Editor’s note: This story first appeared in Dirt Rag issue #162, published in April 2012. Words and photos by Jeff Archer.
As Ralph Waldo Emerson put it, “Only an inventor knows how to borrow, and every man is or should be an inventor.” Arguments about who invented what date back to the very beginning of cycling, often with no definitive answer. Was it Lallement or Michaux who was first to successfully graft pedals onto a draisine? Bicycle historians are still arguing about that one 150 years after the fact!
Back then, every bike was a singlespeed. When old Schwinn frames were being made into the original Klunkers, one of the first modifications was the addition of gears. Many of the early mountain bikes used a TA Cyclotourist triple crank with a 5-speed freewheel for a total of 15 speeds.
Perhaps in response to this increasing complexity, purpose-built singlespeed mountain bikes have been gaining in popularity. As with anything “new,” someone had to do it first. The obvious argument can be made that the first 40-years-worth of bikes were all singlespeeds. If we change the question to the first singlespeed mountain bike, that argument is moot. There were also folks riding the Klunkers in their original singlespeed configuration, another group using 26 inch BMX cruisers with one gear, and yet a third group of trials riders who also favored trials bikes with one gear.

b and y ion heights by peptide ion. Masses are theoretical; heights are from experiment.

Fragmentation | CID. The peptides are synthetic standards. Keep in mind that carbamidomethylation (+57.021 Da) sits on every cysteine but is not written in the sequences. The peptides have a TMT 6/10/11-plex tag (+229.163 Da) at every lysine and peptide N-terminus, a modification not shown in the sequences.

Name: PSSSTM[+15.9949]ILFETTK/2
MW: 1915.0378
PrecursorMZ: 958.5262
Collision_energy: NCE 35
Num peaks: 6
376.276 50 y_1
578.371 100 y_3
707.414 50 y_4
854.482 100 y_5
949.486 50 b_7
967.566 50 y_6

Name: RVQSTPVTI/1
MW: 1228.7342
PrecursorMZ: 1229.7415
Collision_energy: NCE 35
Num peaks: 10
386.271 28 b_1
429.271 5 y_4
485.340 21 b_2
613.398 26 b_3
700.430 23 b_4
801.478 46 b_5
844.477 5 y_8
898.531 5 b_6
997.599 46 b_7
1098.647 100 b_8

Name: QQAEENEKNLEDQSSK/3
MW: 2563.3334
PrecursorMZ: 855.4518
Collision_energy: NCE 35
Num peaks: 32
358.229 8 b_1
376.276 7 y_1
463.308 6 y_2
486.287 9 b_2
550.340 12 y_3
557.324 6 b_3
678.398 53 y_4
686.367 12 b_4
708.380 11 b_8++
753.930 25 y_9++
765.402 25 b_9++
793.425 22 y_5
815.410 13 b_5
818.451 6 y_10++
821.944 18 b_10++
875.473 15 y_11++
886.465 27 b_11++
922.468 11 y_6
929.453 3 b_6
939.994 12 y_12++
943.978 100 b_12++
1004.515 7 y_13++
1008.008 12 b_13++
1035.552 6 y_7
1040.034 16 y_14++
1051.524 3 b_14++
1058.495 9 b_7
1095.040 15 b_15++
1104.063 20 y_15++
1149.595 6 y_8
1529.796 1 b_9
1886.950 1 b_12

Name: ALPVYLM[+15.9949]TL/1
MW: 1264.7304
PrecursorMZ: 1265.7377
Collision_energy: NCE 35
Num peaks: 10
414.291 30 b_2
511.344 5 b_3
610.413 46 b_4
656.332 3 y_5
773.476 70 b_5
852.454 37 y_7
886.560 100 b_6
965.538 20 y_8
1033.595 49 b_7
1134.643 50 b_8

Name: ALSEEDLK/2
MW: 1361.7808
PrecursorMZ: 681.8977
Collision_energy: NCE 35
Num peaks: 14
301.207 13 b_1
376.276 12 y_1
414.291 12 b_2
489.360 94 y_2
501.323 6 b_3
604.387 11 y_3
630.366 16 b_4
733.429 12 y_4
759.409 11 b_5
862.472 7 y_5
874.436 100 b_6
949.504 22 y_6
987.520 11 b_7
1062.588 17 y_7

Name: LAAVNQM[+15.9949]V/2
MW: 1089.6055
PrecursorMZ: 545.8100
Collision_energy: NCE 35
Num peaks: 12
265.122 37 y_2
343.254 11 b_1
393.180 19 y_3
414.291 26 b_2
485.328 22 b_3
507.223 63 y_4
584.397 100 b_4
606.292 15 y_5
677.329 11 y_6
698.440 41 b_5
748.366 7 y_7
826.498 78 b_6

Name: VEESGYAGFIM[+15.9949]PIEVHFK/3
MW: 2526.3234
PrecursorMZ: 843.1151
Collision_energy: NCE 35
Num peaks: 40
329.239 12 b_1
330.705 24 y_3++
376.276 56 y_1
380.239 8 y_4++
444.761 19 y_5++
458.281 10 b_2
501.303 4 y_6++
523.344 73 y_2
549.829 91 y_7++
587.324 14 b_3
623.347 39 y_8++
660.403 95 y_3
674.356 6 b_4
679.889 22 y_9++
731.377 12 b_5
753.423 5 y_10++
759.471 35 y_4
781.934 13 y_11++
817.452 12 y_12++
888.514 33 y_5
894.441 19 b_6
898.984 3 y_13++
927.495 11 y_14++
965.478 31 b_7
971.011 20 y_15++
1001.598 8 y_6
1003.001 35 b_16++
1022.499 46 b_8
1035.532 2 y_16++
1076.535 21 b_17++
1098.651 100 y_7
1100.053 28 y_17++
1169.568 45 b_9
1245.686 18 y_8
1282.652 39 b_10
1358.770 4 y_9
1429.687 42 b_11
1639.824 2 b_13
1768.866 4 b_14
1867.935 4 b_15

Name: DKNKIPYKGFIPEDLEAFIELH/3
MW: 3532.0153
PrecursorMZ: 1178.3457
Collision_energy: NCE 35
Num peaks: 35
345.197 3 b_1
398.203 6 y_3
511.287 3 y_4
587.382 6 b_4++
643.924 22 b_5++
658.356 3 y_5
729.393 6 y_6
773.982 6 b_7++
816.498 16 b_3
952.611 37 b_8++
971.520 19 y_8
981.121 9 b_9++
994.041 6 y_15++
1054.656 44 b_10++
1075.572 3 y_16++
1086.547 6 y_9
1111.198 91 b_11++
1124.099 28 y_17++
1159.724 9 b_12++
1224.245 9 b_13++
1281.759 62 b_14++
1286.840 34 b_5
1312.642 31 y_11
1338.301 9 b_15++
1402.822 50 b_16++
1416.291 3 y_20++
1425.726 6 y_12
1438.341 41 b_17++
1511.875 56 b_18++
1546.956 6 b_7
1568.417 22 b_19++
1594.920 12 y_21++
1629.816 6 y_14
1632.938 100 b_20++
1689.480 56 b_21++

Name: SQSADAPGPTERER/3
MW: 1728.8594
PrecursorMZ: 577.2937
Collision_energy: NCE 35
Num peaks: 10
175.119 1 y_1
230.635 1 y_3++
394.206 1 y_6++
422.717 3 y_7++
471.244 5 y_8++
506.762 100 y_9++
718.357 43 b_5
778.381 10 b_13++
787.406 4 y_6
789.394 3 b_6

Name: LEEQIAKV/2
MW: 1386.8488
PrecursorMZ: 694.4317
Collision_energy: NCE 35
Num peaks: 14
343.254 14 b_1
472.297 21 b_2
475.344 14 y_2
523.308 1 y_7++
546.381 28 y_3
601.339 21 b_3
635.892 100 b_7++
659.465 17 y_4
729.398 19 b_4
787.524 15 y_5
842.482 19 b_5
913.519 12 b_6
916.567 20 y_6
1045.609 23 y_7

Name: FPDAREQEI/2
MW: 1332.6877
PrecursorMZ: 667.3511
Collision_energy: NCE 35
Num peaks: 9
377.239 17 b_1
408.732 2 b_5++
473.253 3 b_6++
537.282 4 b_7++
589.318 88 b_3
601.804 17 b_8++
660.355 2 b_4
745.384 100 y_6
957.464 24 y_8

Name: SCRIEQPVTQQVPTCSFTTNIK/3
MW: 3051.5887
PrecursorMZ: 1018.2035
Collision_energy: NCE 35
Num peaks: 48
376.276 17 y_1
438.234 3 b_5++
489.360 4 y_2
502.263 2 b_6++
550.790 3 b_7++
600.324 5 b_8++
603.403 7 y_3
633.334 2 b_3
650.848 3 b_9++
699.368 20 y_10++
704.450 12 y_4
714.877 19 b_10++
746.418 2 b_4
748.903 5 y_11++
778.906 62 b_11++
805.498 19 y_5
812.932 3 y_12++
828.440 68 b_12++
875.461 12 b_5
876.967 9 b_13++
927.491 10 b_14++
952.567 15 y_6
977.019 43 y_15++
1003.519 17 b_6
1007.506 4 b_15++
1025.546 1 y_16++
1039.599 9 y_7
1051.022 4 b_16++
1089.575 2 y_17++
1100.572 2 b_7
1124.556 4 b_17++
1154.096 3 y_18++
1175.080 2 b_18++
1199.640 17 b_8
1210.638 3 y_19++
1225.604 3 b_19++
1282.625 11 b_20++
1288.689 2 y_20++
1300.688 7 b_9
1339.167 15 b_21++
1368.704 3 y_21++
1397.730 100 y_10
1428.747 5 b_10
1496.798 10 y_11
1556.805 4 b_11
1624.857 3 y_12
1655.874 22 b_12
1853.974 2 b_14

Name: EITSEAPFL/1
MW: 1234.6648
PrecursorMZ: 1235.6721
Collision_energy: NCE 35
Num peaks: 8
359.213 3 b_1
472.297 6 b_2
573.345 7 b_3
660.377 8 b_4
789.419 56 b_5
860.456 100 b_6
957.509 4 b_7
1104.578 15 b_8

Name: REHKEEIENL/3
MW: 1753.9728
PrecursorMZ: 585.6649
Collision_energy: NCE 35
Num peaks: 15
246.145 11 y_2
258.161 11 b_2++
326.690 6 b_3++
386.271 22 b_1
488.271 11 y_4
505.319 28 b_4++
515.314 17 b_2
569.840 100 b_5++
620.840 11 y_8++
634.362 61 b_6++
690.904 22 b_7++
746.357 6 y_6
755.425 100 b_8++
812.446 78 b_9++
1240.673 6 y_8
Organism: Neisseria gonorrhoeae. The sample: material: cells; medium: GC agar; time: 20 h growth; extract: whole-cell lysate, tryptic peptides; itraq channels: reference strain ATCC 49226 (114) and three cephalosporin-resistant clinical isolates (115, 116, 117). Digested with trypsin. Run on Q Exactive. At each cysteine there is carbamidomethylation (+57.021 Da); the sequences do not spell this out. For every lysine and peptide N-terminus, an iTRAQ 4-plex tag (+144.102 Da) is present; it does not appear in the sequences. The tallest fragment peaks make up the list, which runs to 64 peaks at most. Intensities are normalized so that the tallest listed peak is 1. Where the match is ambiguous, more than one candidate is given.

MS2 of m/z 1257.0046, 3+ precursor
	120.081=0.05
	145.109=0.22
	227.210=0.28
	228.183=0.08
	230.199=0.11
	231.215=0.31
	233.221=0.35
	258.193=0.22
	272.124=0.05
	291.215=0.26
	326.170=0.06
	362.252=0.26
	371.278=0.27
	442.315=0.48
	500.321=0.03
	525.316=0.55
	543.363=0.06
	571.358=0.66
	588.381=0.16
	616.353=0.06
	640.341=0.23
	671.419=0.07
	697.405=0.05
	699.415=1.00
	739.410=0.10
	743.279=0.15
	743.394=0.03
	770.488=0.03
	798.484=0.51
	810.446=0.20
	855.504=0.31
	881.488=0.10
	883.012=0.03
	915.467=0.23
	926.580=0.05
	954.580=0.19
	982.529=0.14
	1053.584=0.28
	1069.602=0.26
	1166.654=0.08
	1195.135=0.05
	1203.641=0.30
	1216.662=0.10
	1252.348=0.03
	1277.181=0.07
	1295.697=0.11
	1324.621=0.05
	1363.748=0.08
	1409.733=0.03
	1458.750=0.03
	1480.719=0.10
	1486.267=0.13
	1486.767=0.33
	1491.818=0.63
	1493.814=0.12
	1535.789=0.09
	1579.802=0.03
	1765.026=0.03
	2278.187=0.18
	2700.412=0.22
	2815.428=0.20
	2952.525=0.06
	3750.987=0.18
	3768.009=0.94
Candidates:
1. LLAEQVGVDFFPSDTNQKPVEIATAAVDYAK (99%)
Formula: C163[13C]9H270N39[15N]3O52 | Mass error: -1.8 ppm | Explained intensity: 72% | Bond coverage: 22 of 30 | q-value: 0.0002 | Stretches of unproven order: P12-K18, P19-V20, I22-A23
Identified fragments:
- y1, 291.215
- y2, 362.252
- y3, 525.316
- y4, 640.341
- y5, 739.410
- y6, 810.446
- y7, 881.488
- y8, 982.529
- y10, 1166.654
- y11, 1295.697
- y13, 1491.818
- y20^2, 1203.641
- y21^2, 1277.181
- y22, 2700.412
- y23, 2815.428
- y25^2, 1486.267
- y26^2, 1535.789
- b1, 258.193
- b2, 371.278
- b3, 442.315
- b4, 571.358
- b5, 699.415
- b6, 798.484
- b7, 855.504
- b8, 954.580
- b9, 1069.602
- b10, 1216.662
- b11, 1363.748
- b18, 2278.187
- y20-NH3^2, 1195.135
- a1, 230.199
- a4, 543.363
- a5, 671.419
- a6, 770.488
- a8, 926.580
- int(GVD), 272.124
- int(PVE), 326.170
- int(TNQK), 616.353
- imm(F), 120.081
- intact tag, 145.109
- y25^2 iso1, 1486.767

When figuring out who made the first mountain bike, one of the criteria used is that it was purpose-built from scratch. This is why Joe Breeze is generally considered the builder of the first mountain bikes, since his Series I Breezer bikes were the first purpose-built mountain bikes, using a frame built specifically for the purpose, with all new parts. If we apply the same logic to singlespeeds, we need to figure out the earliest purpose-built singlespeed. The earliest we have found is from Paul Sadoff of Rock Lobster. Here is Paul’s recollection of the bike:
“I had probably built about 20-odd mountain bike frames when I got the idea to build a singlespeed, race-specific mountain bike frame. This was in late 1985 or early 1986. Because I was so broke and pretty busy, I didn’t have time to build one for myself and had to wait for some crazy person to order one. The opportunity finally arrived when someone I rode with, John Miller, wanted to race singlespeed and wanted me to make him a special frame for it. It was to have track dropouts, a 24 inch rear wheel for quick acceleration, and a Bontrager fork for durability. I completed the frame and John went on to win a bunch of races on it. The next year John quit racing and I lost my sole singlespeed ambassador to the mountain bike world. John suggested that I make a bike for myself and race it. I was out of shape but I built the bike, trained for six weeks, and in 1988 entered the T.N.T. race in Tahoe in the singlespeed class. I won the race and then retired from racing so I could remain undefeated. The featured bike is the bike from 1988, and I rode it a ton all over the Santa Cruz mountains from 1988-1992. People thought I was crazy, but one by one they got the bug like I did. Now you can’t swing a dead derailleur without hitting a singlespeeder on the trails. I don’t know if I was the first builder to make something like this, but at the time, everybody who I talked to besides John Miller thought the idea of riding one gear in the woods was absolutely insane.”
Anyone out there know of an earlier purpose-built singlespeed?
This bike can be seen at the Museum of Mountain Bike Art & Technology in historic downtown Statesville, North Carolina. If you can’t visit in person, check out the collection at www.mombat.org.